Growing up in a working class town in the outskirts of London, I felt a deep sense of hopelessness. Surrounded by economic hardship, racial injustice, and broken systems I, like many around me, felt powerless. I resigned my pursuit for meaning.
All this changed when I met a person by the name of Michael. As a teenager, I took one of the few jobs available in our town, a data entry clerk, and Michael was my boss. He was a deep, creative thinker, realistic about the world and optimistic about people. He shared ideas, books, and art with me, encouraging me to think beyond my own experience to see the value, power, and gifts around me. It was life changing, and I remain eternally grateful for the gifts he gave me – being seen and heard by someone and in turn believing in and valuing myself.
Believing in people is foundational for us at The Pollination Project. We believe everyone is extraordinary and equipped to build a world of greater compassion, goodness and kindness, in their own unique way.
By aiming to build meaningful relationships with grassroots changemakers, we hope to provide belief and financial capital, allowing them to have increased direct impact on the issues in their own communities. Through our focus on individuals working at the grassroots level, we gain the chance to uplift the voices of diverse and often marginalized leaders whose initiatives are commonly overlooked by larger institutional funders, thus adding to the breadth of the range of solutions available and increasing local ownership of the work.
Just like any responsible funder, we measure the impact of our grantmaking through conventional metrics – number of people served, how the funding was spent, results on the community, etc. However, we are also deeply interested in non-conventional metrics, things that are often overlooked by conventional funders – do people feel believed in, valued, empowered, and supported? How has our support helped them in their own journeys toward inner transformation?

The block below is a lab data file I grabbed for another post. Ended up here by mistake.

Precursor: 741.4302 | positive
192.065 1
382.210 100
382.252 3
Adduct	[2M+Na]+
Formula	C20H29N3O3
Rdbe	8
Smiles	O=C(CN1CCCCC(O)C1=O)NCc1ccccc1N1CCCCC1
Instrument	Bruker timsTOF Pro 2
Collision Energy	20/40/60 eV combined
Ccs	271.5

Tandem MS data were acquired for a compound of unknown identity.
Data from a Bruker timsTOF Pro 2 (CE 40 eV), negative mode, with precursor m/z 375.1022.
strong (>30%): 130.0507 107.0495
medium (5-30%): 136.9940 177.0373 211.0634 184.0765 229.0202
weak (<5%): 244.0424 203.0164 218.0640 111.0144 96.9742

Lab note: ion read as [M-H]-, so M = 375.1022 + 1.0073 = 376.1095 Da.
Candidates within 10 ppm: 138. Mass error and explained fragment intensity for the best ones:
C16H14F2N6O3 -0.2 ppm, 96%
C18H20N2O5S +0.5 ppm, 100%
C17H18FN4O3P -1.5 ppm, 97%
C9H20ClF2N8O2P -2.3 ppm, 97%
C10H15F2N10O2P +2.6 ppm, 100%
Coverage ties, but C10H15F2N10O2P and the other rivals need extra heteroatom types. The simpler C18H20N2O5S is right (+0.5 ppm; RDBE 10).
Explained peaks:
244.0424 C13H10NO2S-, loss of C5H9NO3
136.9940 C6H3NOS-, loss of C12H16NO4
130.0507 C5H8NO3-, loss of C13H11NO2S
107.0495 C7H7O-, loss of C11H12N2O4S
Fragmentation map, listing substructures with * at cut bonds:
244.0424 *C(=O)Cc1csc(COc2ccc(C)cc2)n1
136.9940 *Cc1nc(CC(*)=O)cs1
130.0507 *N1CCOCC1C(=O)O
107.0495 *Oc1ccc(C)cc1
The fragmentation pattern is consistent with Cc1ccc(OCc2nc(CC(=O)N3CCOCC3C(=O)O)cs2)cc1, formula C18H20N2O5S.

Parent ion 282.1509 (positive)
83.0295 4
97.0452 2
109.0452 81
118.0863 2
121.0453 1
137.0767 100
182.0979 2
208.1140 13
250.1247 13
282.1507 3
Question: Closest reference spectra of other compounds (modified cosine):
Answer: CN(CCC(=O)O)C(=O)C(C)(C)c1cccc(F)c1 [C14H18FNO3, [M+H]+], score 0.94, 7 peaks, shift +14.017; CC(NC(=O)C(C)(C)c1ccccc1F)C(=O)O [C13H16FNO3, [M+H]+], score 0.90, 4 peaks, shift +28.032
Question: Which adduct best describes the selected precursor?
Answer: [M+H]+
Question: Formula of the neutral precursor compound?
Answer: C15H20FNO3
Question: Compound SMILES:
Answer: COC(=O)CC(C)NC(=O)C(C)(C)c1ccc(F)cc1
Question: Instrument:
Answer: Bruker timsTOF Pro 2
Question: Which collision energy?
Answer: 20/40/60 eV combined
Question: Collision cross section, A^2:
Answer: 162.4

Throughout history we have heard of seemingly ordinary people who do extraordinary things. Something we often miss is that extraordinary people end up doing very ordinary things when they don’t feel supported and that they are too small to make a difference. At TPP, we believe that everyone is extraordinary and equipped in their own unique way to build a world that holds more compassion, goodness, and kindness. Our method is centered in recognizing that potential and helping to unleash that in everyone we encounter.
We acknowledge and accept the power of money in our world, and that’s why we make small grants. However, for us, empowerment is equally as valuable as currency, and that’s why our grants go beyond financial investment in a project, and we strive to invest our faith and confidence in the power of people.
Power to the people!
Ajay was born in Surrey, England, to a working-class immigrant family and became ordained as a monastic in his late teens. As a monk for eight years, Ajay had the honor of serving diverse teams across the globe. After transitioning out of monastic life, he would go on to hold executive leadership positions in a variety of mission-driven organizations.
As Executive Director of TPP, Ajay relishes solving puzzles involving the relationship between human growth and a compassionate society. He thrives in helping individuals to recognize their true selves as part of a whole and in applying transcendent principles to organizational and strategic contexts.